Warning to the West
As I said, ladies and gentlemen: Estonia is situated very near to Germany and Hamburg. Western, and above all German policy, has to make a fateful choice. Either the neo-imperialist policy of a great eastern power will be tolerated, financed, and in the short term, possibly even profited from; that, dear listeners, would be a policy unable to see an inch further than one’s nose. Or the notions of democracy, freedom, responsibility and peace will be helped on the road to success across the whole gigantic area between the Baltic Sea and the Pacific Ocean; if one wants to do that, the democratic West should resolutely contribute to the stability and security of the medium and smaller-sized states to the east of the German border. Here I mean the whole area of Central Europe, which in my view reaches from the Estonian border town of Narva, on the Baltic Sea, to the Adriatic, also including Ukraine.
If we manage to integrate this zone of states into the democratic world, then the model effect of these countries will be felt in the Russian area. We want to, I should say we have to, be safely anchored in the West. From such a safe position, rather than from some kind of twilight zone, we will be able to assume our function of as a bridge between East and West and, at the same time, assist the democratic forces of Russia. Then it will be possible, progressing from west to east, to help democracy, free enterprise, private property, and not least of all the rule of law, on the road to success.
If, however, those states, including Estonia, are left to their own devices and exposed to the potential neo-imperialist appetites of Moscow, the price for it would be too high, even for all Europe, to pay.
Ladies and gentlemen, I have told you about some of the gravest concerns from which it follows that the Baltic states have in fact become the touchstone of the European idea. But if we unite our wills to do away with the reasons for these concerns, we shall have a promising vision of a peaceful future before us. This is based on convincing facts.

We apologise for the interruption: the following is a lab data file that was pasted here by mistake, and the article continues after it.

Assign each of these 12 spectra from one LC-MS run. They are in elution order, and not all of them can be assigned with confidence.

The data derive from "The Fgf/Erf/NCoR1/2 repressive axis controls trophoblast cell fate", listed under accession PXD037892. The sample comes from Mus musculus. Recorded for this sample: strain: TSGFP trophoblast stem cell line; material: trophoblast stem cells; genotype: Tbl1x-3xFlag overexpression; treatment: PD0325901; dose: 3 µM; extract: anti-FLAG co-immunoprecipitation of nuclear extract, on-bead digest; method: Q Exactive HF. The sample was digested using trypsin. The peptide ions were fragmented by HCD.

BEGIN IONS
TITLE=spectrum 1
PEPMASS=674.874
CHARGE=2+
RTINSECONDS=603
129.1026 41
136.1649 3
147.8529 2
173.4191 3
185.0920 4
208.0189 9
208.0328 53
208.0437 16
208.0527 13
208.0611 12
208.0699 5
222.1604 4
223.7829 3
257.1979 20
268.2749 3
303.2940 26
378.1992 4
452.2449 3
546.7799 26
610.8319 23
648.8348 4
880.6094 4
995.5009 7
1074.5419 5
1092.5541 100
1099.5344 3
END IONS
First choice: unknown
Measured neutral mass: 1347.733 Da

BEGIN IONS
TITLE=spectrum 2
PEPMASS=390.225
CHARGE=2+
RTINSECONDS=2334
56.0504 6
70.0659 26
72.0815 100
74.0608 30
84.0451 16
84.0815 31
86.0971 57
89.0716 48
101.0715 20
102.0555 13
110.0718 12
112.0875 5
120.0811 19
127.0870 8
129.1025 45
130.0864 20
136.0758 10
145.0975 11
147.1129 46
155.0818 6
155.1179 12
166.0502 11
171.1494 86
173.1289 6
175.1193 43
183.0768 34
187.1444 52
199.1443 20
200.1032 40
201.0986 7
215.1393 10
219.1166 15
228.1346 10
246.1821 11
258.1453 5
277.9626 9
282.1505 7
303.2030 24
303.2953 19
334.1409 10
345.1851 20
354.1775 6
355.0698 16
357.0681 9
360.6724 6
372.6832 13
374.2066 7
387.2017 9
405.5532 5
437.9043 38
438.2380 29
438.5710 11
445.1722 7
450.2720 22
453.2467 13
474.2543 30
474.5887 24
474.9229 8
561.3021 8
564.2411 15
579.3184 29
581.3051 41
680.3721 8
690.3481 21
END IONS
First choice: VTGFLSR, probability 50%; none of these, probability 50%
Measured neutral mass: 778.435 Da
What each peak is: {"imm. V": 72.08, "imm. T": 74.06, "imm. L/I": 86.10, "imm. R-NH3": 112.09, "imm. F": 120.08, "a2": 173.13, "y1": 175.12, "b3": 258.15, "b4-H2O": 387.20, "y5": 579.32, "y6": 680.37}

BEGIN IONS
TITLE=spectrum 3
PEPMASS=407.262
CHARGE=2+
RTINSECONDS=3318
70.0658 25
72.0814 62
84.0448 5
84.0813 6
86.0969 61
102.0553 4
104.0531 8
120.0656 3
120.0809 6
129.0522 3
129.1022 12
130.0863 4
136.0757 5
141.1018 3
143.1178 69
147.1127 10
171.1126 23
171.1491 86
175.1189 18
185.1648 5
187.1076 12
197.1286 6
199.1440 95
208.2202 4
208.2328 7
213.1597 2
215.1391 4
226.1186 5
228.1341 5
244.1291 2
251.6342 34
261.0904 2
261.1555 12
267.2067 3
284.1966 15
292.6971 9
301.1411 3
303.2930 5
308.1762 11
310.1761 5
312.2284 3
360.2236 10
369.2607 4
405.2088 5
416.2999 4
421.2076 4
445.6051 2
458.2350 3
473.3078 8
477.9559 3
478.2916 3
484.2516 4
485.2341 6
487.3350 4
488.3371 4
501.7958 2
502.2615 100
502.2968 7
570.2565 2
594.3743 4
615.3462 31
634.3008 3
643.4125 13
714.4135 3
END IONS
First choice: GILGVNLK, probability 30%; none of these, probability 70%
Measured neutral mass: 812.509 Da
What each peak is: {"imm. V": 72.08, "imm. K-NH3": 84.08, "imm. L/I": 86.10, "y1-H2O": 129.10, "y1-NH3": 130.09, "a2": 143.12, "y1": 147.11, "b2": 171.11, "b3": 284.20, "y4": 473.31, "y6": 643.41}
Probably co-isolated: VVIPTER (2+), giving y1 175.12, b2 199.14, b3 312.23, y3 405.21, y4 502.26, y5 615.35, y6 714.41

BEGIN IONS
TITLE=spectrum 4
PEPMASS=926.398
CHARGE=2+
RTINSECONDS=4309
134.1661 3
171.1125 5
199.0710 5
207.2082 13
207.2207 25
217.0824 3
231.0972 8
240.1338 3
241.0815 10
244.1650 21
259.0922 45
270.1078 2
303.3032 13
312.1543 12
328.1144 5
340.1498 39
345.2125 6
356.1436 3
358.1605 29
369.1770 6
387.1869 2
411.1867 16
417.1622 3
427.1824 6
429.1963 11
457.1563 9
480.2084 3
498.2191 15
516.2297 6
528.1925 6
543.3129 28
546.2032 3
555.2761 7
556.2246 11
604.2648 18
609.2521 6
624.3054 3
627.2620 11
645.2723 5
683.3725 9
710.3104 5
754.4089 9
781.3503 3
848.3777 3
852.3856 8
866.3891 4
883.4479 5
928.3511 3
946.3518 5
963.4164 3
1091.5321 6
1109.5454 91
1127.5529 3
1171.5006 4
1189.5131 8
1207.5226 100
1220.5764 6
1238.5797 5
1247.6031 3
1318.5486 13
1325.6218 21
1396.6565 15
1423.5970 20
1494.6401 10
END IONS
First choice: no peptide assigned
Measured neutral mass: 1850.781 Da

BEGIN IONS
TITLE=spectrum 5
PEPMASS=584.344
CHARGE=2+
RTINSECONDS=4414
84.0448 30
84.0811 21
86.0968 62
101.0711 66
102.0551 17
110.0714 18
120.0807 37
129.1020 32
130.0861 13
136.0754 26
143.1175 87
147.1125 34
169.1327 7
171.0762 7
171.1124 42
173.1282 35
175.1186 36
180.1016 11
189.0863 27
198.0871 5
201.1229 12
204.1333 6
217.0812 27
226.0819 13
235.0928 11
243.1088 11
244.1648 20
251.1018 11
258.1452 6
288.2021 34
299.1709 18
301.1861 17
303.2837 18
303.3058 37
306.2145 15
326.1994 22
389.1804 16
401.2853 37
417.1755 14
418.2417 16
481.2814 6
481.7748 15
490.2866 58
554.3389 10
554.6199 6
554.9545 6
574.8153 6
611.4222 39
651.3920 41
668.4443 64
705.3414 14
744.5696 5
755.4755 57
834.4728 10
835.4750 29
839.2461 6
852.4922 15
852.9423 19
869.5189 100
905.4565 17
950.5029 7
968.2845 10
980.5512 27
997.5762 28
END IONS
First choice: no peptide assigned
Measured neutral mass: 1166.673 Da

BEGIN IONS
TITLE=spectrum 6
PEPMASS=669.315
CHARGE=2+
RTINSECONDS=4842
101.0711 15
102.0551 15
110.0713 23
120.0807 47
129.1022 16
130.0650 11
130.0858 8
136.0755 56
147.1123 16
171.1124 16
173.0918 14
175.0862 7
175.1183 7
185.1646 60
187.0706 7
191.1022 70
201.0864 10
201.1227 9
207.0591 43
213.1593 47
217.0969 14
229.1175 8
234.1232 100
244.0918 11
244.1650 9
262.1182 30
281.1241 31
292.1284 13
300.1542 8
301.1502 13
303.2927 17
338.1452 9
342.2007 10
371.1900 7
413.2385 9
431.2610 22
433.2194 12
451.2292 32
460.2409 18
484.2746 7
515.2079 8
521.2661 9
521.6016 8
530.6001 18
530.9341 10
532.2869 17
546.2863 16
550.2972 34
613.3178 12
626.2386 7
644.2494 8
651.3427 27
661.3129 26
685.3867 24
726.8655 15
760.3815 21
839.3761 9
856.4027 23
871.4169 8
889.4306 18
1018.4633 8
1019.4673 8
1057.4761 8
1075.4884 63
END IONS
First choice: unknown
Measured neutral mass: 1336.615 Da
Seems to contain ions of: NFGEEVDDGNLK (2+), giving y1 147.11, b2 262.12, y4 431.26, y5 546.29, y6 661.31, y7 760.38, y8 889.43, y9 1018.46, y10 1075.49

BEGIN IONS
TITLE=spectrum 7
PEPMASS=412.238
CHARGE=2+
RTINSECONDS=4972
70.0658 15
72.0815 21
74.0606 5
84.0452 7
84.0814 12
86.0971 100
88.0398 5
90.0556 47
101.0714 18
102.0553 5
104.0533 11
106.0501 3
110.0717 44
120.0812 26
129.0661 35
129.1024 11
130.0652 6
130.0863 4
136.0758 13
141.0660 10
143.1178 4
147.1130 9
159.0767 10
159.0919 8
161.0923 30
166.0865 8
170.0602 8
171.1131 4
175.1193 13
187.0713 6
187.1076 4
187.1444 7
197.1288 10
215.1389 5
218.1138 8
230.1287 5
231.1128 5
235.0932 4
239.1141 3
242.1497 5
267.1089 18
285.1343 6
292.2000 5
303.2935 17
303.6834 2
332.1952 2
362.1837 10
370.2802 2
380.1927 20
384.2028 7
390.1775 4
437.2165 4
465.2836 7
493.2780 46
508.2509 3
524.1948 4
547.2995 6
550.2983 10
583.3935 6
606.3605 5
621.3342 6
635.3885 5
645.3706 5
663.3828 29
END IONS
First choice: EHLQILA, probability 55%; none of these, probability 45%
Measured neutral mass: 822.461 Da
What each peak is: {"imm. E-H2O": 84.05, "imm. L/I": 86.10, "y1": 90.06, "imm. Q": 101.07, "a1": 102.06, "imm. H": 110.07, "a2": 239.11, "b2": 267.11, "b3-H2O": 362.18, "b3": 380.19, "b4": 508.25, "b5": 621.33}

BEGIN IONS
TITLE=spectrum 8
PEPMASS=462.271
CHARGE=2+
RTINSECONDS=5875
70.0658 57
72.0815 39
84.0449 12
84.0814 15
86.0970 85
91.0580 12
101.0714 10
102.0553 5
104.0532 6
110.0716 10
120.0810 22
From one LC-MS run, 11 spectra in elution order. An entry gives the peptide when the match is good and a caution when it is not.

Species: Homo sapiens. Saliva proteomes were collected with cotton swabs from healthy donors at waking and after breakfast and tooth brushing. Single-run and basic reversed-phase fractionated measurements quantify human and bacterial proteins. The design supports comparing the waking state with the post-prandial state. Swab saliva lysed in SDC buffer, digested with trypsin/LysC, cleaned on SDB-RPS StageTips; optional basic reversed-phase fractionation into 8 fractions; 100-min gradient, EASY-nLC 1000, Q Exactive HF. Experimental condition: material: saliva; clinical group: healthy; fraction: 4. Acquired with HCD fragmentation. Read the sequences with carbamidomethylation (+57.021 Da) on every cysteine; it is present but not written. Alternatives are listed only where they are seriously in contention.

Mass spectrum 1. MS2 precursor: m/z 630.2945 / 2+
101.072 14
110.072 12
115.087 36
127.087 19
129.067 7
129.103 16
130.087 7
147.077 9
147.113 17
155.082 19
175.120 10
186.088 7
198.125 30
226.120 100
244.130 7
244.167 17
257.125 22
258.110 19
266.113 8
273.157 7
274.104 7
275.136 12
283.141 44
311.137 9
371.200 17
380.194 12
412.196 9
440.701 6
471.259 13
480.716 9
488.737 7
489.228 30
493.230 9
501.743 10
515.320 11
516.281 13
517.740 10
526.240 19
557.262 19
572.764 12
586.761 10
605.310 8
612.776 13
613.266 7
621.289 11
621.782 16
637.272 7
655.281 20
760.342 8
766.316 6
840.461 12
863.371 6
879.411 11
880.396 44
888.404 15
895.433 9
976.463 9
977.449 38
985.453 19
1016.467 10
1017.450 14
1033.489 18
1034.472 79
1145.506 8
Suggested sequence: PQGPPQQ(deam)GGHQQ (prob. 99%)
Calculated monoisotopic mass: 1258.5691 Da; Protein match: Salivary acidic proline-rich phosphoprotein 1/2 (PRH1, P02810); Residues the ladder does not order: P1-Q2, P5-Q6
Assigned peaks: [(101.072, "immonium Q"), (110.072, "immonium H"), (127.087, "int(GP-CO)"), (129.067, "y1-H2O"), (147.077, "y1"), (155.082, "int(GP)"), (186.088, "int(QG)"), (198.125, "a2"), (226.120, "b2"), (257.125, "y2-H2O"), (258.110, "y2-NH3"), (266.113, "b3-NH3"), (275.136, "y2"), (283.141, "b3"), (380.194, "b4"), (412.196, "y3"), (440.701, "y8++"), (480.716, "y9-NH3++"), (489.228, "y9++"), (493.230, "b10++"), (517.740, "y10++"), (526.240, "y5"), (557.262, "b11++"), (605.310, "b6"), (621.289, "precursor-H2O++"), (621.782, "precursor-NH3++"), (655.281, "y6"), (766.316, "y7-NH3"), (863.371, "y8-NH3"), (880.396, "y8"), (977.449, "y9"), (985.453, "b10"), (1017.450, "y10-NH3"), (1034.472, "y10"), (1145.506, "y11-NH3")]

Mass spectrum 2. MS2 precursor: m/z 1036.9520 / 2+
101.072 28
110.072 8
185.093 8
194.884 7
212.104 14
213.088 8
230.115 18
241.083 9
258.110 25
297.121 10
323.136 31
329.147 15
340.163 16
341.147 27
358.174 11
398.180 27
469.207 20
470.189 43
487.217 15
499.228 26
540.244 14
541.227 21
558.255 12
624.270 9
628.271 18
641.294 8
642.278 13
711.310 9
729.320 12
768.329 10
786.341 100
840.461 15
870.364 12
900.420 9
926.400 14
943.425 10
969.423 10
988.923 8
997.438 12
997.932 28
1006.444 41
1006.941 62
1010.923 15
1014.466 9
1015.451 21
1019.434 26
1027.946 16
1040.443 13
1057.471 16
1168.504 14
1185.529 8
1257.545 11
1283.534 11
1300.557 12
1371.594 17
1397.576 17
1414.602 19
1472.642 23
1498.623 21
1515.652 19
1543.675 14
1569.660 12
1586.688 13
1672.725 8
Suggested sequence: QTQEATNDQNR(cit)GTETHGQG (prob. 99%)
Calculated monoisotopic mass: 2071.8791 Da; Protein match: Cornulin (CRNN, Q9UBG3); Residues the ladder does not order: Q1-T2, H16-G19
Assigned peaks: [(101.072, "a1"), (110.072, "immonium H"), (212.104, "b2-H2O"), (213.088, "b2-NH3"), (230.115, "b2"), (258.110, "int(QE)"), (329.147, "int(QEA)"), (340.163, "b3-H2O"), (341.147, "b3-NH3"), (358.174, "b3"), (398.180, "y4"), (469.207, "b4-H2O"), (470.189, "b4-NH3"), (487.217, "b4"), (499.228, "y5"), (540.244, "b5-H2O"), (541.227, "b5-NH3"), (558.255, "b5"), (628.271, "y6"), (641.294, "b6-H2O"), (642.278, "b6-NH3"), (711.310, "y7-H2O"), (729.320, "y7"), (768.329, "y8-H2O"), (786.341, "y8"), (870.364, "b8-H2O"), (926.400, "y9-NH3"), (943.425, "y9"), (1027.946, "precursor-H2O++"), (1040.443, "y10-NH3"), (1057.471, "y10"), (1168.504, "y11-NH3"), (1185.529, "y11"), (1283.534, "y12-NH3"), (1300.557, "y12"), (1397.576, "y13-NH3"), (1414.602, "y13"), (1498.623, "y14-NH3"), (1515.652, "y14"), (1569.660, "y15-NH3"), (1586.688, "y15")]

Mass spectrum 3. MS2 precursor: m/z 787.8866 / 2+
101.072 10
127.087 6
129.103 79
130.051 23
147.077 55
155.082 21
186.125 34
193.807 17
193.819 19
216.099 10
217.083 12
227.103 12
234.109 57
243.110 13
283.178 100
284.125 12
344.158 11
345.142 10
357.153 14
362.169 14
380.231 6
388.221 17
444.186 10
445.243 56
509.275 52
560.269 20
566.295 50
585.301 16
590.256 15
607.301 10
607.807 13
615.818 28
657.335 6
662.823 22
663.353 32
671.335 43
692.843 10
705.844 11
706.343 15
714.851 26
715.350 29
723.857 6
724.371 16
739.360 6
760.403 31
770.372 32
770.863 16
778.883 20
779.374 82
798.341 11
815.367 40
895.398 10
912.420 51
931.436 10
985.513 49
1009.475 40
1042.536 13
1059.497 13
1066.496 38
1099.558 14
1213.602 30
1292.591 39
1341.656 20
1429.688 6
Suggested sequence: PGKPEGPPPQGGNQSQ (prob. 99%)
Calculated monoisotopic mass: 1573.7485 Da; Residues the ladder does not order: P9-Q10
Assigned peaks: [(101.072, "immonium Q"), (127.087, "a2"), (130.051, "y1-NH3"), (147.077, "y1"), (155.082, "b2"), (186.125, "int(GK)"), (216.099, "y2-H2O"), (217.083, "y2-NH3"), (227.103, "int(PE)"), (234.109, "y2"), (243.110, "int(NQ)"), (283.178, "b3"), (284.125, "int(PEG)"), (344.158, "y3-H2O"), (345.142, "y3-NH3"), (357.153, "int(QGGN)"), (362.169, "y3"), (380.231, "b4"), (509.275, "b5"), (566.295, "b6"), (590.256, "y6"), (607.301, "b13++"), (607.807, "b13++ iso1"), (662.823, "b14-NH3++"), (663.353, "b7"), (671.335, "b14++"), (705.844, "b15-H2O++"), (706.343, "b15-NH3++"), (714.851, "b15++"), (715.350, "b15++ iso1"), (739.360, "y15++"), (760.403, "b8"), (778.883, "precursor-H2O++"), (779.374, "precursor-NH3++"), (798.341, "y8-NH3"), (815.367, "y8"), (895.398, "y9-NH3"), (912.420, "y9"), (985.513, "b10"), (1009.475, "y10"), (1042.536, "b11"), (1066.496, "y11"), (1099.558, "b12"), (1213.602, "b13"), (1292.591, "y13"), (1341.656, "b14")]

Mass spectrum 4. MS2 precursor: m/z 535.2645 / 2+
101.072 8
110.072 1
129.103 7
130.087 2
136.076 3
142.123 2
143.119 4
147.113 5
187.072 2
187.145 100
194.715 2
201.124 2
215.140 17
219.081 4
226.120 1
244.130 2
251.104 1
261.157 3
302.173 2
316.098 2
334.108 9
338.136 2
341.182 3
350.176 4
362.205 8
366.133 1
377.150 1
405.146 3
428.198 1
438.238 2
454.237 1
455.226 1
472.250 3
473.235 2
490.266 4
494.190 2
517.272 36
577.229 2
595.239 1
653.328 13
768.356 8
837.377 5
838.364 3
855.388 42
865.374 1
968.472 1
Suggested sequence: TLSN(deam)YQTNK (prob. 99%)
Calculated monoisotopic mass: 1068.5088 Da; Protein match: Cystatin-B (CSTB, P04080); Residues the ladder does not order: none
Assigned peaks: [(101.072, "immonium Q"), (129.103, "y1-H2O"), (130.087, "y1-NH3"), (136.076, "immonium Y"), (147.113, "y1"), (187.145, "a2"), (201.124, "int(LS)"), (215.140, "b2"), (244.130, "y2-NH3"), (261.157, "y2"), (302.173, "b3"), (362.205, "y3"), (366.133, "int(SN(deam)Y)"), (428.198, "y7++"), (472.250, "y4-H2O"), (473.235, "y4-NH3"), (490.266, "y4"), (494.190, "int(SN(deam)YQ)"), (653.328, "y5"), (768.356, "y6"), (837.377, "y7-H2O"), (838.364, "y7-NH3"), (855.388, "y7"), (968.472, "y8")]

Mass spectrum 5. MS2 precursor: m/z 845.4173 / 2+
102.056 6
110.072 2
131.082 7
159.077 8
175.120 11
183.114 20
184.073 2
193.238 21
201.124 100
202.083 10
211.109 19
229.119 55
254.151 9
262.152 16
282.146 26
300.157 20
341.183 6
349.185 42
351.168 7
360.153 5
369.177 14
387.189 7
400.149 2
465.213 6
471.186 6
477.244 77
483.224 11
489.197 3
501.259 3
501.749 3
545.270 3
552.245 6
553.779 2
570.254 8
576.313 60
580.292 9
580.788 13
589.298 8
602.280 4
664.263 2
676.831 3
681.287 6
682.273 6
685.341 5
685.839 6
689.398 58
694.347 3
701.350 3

We can see common interests between Estonia, Northwestern Russia and the entire Baltic and North Sea area. We shall then be able to speak of a natural gas pipeline which will convey Norwegian gas through the Kola Peninsula and the free Baltic states up to Hamburg. We can see a motorway running all the way from St. Petersburg through Estonia, Latvia and Lithuania to Berlin and further – the “Via Baltica”. We can see quite a few free trade zones and development areas for new initiatives. Much like in the past, Reval/Tallinn would then act as an agent between Hamburg and other Hansa cities in the West on the one hand, and Novgorod, that is the Russian area, on the other. Hansa-like cooperation is a natural outlook for the future for all the states lying on the Baltic and the neighbouring North Sea.
The Republic of Estonia, which for its domestic, economic and social policies is among the most stable states of the region, could offer you, ladies and gentlemen, good services, solidarity and friendship.
We try hard to understand your situation. My request is: please try to understand our situation too. It is in the interests of all of Europe and hence, in your interests here in Germany and in Hamburg, that Estonia should remain democratic and free.
Cover: Lennart Meri with a copy of Estonian institution (the image is illustrative.) The article was originally published by Paul Goble on his Window on Eurasia blog. Subheadings to the Meri’s speech added by Estonian World.